The buildings you are seeing are ‘àirighean’ or ‘shielings’, and the villages they stand in are ‘Cuidhsiadar’, ‘Àirigh a’ Bhealaich’ and ‘Filiscleitir’. For generations shielings were used in the summer months, when crofters, along with their families, would leave their homes in May to graze their cattle on the moor and make butter and cheese for the coming winter. They would remain on the moor for three or four months. The men would go out first to check the condition of the shielings, to fix any structural damage caused by the harsh winter before the women and children came out.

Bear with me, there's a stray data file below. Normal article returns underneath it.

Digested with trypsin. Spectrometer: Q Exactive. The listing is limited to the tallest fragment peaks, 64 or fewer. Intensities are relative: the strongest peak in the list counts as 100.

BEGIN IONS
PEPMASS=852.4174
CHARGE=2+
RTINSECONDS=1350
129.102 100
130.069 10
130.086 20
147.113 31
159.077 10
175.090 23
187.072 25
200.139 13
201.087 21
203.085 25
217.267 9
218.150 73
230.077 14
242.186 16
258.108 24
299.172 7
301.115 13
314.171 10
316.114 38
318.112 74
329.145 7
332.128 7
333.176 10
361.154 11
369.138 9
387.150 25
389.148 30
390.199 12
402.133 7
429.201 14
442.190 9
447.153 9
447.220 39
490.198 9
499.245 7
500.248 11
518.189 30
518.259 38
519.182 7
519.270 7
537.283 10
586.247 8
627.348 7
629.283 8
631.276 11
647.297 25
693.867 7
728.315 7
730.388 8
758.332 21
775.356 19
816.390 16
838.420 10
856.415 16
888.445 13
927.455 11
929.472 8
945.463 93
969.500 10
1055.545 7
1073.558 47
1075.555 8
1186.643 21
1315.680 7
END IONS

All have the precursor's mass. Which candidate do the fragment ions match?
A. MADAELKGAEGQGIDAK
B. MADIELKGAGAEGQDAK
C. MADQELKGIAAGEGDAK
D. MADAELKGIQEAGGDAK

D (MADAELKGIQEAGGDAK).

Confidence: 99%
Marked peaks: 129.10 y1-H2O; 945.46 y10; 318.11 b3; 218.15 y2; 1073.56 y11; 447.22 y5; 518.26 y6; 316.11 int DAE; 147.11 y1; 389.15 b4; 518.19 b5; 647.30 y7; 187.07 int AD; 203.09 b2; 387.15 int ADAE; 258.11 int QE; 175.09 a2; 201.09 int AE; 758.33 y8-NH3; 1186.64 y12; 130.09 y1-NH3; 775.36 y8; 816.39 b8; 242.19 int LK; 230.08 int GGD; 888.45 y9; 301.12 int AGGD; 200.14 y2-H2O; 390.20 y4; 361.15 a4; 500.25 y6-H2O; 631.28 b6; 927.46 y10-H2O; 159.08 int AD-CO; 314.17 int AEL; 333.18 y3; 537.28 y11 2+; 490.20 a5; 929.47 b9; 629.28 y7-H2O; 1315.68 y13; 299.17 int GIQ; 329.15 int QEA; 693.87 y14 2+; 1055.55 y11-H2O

On ‘Latha na h-Imrich’ (The Day of the Flitting) cèilidhs were held in the evening, with traditional musical instruments such as chanters/bagpipes and melodeons being played, and there would also be storytelling and singing. This practice took place annually right up until World War Two. Only those fit enough to make the long journey with a heavy load on their backs along uneven roads would do so. Consequently, few people died while out on the moor. However, if someone did die, the shieling would never be used again as the islanders were highly superstitious people.
Cuidhsiadar and Àirigh a’ Bhealaich to the west are the last sites of annual moorland migration in Scotland, and some of its shielings are still used today, either as weekend escapes or as a base when cutting peats.